The GI Bill was born from decades of improvement and expansion of the original Servicemen's Readjustment Act of 1944. The bill gave middle class servicemembers the chance at creating better lives for themselves once they entered life after service. Yet, while the GI Bill is one of the most important benefits for veterans, there are many things about it that remain a mystery. Fortunately, AFBA has outlined some key facts every former servicemember should know about the GI Bill. 

1. The GI Bill does not have to be applied to continuous schooling. 
A common misconception is that once veterans begin receiving the benefits from the GI Bill, they must continue receiving them. However, former servicemembers can start and stop using GI Bill benefits as needed, according to This means that veterans who want to attend school but do not have the time or ability to complete a degree in consecutive years can draw from their GI Bill benefits as needed.

2. There is a time limit on GI Bill benefits. 
However, former servicemembers must be timely about activating their GI Bill benefits. reported that once a servicemember separates from Active Duty, he or she has 10 years to begin receiving benefits if he or she is under the Montgomery GI Bill and 15 years under the Post 9-11 GI Bill. This countdown restarts after every re-entry into service. 

3. The Post 9/11 GI Bill opened new doors. 
While the Montgomery GI Bill was hugely beneficial to veterans, those servicemembers who entered the Armed Forces within 90 days of the 9/11 attacks have even more opportunity under the Post 9/11 GI Bill. Not only can their benefits still be applied to higher education, they were also expanded to include vocational schools and other nontraditional education, such as "correspondence courses, flight training and apprenticeships," as reported by The Post 9/11 GI Bill was also expanded to cover the cost of books and supplies up to $1,000 a year, tutoring up to $100 per month and the cost of a certification, licensing exam or work study program for up to $2,000.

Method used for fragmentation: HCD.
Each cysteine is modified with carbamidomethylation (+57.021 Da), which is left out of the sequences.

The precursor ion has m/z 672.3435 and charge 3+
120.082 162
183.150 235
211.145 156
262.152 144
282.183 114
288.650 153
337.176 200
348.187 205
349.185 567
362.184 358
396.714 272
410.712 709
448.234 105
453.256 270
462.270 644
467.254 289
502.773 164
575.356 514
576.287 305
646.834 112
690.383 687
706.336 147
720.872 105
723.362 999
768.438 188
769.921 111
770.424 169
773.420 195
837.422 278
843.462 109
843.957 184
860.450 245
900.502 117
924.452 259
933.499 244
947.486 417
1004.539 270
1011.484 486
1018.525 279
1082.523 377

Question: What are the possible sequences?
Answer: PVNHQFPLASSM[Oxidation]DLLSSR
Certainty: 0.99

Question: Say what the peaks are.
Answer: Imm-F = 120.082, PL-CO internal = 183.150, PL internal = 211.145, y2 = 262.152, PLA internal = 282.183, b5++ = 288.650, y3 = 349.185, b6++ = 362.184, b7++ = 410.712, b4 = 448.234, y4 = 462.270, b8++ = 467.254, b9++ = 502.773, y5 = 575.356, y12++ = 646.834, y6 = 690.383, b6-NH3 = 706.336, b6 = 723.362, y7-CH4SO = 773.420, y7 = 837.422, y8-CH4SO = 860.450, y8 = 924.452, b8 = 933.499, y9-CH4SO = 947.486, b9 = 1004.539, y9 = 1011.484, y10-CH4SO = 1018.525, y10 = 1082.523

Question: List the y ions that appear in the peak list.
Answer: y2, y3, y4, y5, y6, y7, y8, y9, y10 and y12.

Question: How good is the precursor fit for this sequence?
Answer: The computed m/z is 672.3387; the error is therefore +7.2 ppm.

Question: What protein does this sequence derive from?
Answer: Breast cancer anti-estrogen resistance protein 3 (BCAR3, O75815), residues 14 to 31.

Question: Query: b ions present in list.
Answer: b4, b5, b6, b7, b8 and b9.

4. GI Bill funds can be used for schools overseas. 
Former servicemember with goals to study abroad are in luck. The GI Bill funds can be applied to schools overseas. Qualifying veterans can receive up to $21,084 in tuition and fees. These funds will go directly to the educational institute they intend to attend. Any remaining costs must be covered by the veterans personally or with financial aid.

5. Your GI Bill funding is directly related to your time on active duty and the number of credits in which you are enrolled. 
Veterans should be aware that the amount of time they served and how many credits they are taking per semester will affect funding they receive from their GI benefits. The determining factors are slightly different between the Montgomery GI Bill and the Post 9/11 Bill. To find out how much you are personally qualified to receive, contact you military financial advisor. 

6. If you don't pay attention, you could end up with debt. 
The VA pays a certain amount to a veteran's financial aid office every semester. However, if the amount paid is more than the amount due, the veteran is responsible for paying the overage back to the VA. Former servicemembers should always check to make sure that the cost of their tuition per semester is the amount the VA is paying.

Everyone deserves the opportunity to better themselves by pursuing a higher education degree, especially veterans who have served for their country. The GI Bill provides an excellent opportunity for former servicemembers to make the most of their life after service.